former state, county or municipal employee for or because of any
official act performed or to be performed by such employee[2] A
corresponding provision under s.3(b) prohibits the public employee
from accepting an item of substantial value for or because of his
official duties. The Commission has previously stated that s.3
prohibits the offering of a gift of substantial value to a public
employee where there is a connection between the motivation for the
gift and the employee's duties. See, In the Matter of George
Michael
, 1981 SEC 59. Section 3 also prohibits additional
compensation to a public employee for or because of his official
duties. The preventative purpose of s.3 is to preclude public
employees from "temptations which would undermine the impartial
performance of their duties, and permit multiple remuneration for
doing what employees are already obliged to do a good job." Id. at
p. 68. See also, EC-COI-88-20; 84-1O1.

Under s.3, the Association would be prohibited from offering
and the coach would be prohibited from accepting honoraria of
substantial value for speaking engagements if such speeches were
considered as part of his official college duties. Under the facts
presented, however, the coach states he has no official duties with
respect to the Association. The college Legal Counsel has also
determined that the Coach's proposed formal presentations to the
Association would fall outside the scope of his official college
duties. The Counsel notes that the Coach's official position may
well require him to "make informal presentations" to local groups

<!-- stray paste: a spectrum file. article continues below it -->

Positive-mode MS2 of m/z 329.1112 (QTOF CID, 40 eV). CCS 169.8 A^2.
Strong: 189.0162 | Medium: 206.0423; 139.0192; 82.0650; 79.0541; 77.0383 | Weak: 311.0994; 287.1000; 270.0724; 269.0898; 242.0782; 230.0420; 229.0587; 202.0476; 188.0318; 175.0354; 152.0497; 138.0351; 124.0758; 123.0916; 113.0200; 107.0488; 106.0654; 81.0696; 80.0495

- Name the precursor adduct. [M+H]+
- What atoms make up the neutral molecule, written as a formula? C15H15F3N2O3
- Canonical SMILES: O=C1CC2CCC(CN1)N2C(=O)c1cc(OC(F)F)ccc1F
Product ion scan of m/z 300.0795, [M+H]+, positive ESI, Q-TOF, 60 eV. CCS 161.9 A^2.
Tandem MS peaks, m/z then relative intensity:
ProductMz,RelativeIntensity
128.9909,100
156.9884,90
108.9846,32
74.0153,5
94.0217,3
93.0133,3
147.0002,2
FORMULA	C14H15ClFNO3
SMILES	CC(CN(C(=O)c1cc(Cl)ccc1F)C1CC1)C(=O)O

during his normal working hours, he concludes that this differs
from the Coach's presentations to the Association because they
would be formal speeches presented off campus and on his own
private time.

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The Commission will ordinarily defer to an appointing
official's interpretation of a public employee's job description
unless it is unreasonable or it would frustrate the purposes of
c. 268A. See, EC-COI-88-17; 83-137. The Commission thus defers to
the counsel's interpretation that coach's official duties do not
include formal presentation on his private time off campus. See,
EC-COI-88-10
.[3]

Section 23, the standards of conduct provision, applies to a
public employee's actions which create the appearance of a
conflict of interest. Section 23(b)(2) prohibits a state, county
or municipal employee from using his official position to secure
for himself or others unwarranted privileges or exemptions of
substantial value which are not properly available to similarly
situated individuals. The Coach would violate this section by
using his official position to obtain the series of Association's
speaking engagements, worth more than $50, if it is unwarranted
and not available to similary situated individuals.

Under s.23, the Commission has on numerous occasions
considered issues pertaining to speaking engagements given by
public employees and the receipt of honoraria. See, Commission
Advisory No. 2; EC-COI-80-28
pertaining to members of the general